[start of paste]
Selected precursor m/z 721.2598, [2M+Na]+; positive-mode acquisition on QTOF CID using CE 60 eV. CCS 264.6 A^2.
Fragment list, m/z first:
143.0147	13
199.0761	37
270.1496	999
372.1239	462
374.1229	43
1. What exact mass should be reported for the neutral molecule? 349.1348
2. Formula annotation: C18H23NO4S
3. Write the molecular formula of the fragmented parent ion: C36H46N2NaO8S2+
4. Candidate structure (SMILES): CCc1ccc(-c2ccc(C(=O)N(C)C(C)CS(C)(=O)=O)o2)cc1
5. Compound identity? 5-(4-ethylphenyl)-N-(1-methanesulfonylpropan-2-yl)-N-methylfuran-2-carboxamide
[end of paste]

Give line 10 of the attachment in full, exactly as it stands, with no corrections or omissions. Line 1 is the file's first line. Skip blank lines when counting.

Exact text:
3. Write the molecular formula of the fragmented parent ion: C36H46N2NaO8S2+